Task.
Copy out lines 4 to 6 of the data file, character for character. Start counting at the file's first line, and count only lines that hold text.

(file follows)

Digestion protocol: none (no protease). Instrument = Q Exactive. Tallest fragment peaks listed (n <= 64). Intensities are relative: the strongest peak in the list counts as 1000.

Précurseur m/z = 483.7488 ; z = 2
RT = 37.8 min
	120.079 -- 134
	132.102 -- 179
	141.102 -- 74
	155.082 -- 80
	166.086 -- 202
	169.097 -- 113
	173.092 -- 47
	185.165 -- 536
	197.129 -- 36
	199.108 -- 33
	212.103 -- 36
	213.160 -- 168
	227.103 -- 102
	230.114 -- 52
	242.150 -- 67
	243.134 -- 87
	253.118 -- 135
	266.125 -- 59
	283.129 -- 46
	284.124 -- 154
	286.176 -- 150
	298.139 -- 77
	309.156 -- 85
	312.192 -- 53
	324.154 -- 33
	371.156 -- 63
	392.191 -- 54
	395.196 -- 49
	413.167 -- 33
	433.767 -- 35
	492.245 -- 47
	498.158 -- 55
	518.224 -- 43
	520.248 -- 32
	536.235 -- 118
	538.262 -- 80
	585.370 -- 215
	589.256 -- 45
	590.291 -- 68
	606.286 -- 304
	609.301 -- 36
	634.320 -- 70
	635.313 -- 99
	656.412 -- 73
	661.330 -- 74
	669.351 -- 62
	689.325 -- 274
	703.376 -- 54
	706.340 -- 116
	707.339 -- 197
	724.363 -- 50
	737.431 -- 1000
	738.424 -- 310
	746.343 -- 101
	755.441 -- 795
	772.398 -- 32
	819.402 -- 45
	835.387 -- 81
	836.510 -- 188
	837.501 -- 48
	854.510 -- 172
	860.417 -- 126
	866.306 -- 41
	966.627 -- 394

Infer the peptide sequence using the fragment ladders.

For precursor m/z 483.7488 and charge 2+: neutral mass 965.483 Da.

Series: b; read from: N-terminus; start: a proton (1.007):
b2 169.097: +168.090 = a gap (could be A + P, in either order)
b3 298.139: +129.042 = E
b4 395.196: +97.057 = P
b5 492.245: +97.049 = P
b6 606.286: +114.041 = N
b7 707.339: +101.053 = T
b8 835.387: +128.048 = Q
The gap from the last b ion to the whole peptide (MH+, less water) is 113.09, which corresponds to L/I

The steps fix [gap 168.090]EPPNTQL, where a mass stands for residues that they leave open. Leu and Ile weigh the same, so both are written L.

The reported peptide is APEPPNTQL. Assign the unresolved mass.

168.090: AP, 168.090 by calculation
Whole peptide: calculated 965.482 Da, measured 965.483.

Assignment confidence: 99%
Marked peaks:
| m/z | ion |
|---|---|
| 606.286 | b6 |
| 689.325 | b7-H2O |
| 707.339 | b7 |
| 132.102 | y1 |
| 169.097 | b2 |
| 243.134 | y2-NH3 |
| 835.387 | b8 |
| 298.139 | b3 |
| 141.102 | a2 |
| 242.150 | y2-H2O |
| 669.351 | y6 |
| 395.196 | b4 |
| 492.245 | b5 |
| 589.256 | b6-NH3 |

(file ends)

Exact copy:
	120.079 -- 134
	132.102 -- 179
	141.102 -- 74